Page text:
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Vancouver students celebrate Black History Month with Civil Rights Book Club

Walk into the fifth-grade wing of Columbia Valley Elementary School this month, and you’ll find a celebration of Black History Month.

The walls are lined with key events of the civil rights movement. Picture books and chapter books about famous African American leaders are displayed in classrooms. And, on Friday, small groups of 10- and 11-year-olds sat in clusters for their latest edition of the Civil Rights Book Club, a monthlong project challenging students to read and discuss books about black families navigating life in America in the 1960s.

“It teaches a lot about how racist people were,” said Lily Sem, 11, in her group’s discussion of the 2012 novel “Glory Be.” The book follows a girl living in a Mississippi town in 1964, where the public pool is segregated by race.

“It raises awareness,” Alexia Moreno, 11, said in agreement.

School districts in Clark County and across the country are taking the month of February to recognize Black History Month in their classrooms. It’s a longtime staple of the American classroom, with deep roots reflecting gaps in the education system. What has since become Black History Month was first championed by Carter G. Woodson, a black scholar who, in the early 20th century, observed that the story of black people was not adequately reflected in American history books. In 1926, he launched “Negro History Week,” which President Gerald Ford in 1976 expanded to a nationwide, monthlong recognition.

In the decades since, groups like the National Education Association teachers union and the Anti-Defamation League have reflected on how best to teach black history, both during and outside the month of February.

“Black history is American history,” said Monita Bell, managing editor of Teaching Tolerance. “Black history is world history.”

The Southern Poverty Law Center’s Teaching Tolerance initiative provides classroom resources and professional development to teachers exploring issues of identity and diversity. Bell said it’s important for teachers to build experiences that allow students to empathize with black history, without casting black people exclusively as victims. At this Evergreen Public Schools campus, for example, students spent the month reading books that highlight the historic experiences of black children, discussing the books in small groups and writing journal entries from the characters’ perspectives.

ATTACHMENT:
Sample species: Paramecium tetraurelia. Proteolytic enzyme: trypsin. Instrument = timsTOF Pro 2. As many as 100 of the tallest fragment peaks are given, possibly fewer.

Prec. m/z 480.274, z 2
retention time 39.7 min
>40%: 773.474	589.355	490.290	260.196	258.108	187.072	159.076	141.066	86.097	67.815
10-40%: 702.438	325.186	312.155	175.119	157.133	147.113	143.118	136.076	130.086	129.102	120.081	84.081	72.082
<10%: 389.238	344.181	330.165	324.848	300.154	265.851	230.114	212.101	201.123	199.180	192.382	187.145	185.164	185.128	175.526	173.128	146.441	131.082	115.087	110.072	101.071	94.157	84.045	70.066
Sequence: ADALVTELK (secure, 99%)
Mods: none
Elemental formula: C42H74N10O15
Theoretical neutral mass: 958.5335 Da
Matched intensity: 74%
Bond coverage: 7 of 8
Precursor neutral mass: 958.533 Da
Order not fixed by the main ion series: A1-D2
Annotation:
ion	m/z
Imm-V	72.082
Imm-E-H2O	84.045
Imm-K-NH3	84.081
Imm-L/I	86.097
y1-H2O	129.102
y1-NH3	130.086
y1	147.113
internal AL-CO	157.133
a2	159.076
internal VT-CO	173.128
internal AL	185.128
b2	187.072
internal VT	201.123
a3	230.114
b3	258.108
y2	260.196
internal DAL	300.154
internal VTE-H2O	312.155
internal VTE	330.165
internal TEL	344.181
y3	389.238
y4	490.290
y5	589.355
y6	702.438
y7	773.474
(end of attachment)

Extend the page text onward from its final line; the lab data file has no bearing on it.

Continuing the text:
“We teach reading through history,” said fifth-grader teacher Kari McArthur, “A lot of what we see kids lacking is background knowledge of history. These kids really respond to it.”

But there are common pitfalls teachers may fall into, Bell warned. In recent years, teachers have made headlines for running mock slave auctions, or in taking students on field trips to pick cotton.

“Some classroom practices can really serve to retraumatize students of color,” Bell said. “Black History Month is a prime time for that to happen.”

Fifth-grade teacher Beth Petrie, who designed the book club program with McArthur, said they wanted to build lessons focused on the compassion and courage of the books’ characters, so all students felt supported.

“You have to be really mindful of having a safe space,” Petrie said.

Bell also encouraged teachers to explore black history outside of slavery or the civil rights movement. Framing black history only in the context of oppression can be a source of shame for black students, who may see themselves as victims rather than self-advocates.

“There are opportunities at every point of discussing our history and heritage to talk about black people and black culture,” she said. “Black people and black culture are integral, not just from the ensuing oppression.”

Back at Columbia Valley Elementary School, 11-year-old Nevaeh Williams chatted with her classmates about “One Crazy Summer,” a book about three sisters traveling to visit their mother in California during the summer of 1968. Nevaeh hopes reading the book and continuing to talk about the civil rights movement helps her classmates — and adults she speaks with — avoid the errors of the past.

“Some people are still getting the history,” Nevaeh said. “People are still not learning from the past.”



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